But I say to you, do not resist evil. Not the evil one (Satan) or an evil person is in view. As we learn from the context do not render evil for evil, that is the evil deed. What Jesus is opposing is the insistence on legitimate retribution. This statement of His would be shocking in light of the principle of justice defended by the Old Testament texts.
But whoever slaps you upon your right cheek, Even today in the East, a slap expresses the greatest possible contempt and extreme abuse. It was punished by a very heavy fine. This is Jesus’ first example of nonretaliation.
Matt. 5:40 And to the one wishing to sue you and take your tunic, give to him your robe as well.
Note on a variant reading: Instead of to the one wishing some manuscripts read the one who wishes. Some manuscripts have robe instead of your robe.
And to the one wishing to sue you and take your tunic, Those who have what they believe is a legal grievance against you.
give to him your robe as well. The principle is not the avoidance of lawsuits but an unselfish attitude towards ones own rights and property. The second illustration refers to legal action (in a court). The result of which could be the loss of one’s tunic or inner garment. Jesus teaches not only that one should give up what one is sued for but that one should also voluntarily give up the more essential outer garment, robe or cloak as well (Cf. 1 Corinthians 6:7 for Paul’s similar attitude).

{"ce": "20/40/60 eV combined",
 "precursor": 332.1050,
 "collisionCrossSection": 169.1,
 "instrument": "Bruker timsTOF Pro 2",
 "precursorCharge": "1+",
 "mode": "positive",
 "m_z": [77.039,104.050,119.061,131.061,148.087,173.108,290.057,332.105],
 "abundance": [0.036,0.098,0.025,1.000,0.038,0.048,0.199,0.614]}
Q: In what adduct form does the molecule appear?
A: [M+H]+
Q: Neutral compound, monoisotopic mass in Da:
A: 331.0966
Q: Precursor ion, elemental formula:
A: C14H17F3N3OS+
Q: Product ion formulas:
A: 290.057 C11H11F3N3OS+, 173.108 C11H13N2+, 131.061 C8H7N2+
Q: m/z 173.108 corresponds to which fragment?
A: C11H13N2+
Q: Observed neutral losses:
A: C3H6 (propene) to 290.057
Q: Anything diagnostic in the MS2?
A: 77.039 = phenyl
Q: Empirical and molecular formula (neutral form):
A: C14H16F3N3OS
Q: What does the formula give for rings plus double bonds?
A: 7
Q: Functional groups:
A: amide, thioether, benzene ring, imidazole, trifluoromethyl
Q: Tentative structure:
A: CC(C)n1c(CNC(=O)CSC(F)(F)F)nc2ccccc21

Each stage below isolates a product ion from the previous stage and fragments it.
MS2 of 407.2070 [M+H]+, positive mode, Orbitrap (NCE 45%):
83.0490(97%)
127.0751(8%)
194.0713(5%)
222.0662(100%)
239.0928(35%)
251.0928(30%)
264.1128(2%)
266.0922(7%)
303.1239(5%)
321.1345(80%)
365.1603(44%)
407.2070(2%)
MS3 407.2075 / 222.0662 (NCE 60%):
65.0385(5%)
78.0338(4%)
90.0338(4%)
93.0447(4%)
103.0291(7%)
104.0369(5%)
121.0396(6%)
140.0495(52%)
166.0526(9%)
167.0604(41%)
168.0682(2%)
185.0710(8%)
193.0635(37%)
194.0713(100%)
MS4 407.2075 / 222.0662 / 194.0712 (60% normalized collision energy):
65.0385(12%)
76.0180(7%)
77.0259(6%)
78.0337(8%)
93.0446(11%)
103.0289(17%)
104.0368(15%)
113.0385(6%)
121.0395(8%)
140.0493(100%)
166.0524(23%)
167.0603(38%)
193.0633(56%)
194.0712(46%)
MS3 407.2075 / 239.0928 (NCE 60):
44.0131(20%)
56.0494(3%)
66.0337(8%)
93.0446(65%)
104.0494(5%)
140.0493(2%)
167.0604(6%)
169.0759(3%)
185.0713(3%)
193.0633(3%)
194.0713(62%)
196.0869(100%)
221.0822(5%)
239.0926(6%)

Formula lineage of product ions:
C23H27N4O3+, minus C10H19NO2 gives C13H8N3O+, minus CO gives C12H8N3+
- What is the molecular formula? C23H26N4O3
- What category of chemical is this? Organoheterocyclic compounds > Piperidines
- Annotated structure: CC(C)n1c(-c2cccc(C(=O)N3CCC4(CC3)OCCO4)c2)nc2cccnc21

Matt. 5:41 And whoever forces you to go one mile, go with him two.
Note on a variant reading: Instead of two some manuscripts read yet another two while other manuscripts have another.
And whoever forces you to go one mile, This is a specific term for the Roman practice of commanding civilian labor in an occupied country to bear his load (see Matt. 27:32).
go with him two</b>. One should not only go the required Roman mile but go an extra mile. Thus unjustifiable requests should be complied with and the response should exceed the request. Again the perspective of the kingdom of God is contrary to the perspective of the world.
Matt. 5:42 Give to the one who asks you, and do not turn away the one wishing to borrow from you.
Give to the one who asks you, We are to be unselfish.
and do not turn away the one wishing to Unselfishness extends to our own property.
borrow from you. This word is only found elsewhere in Luke 6:34-35.
Jesus’ Views on Loving Our Enemies (Matt. 5:43-48)
The mark of the Christian will be love. First, for one another (John 13:33-34) and then for our enemies.
Matt. 5:43 You have heard that it has been said, ‘You will love your neighbor and hate your enemy.’
You have heard that it has been said, What they know the Scripture says.
‘You will love your neighbor From Leviticus 19:18.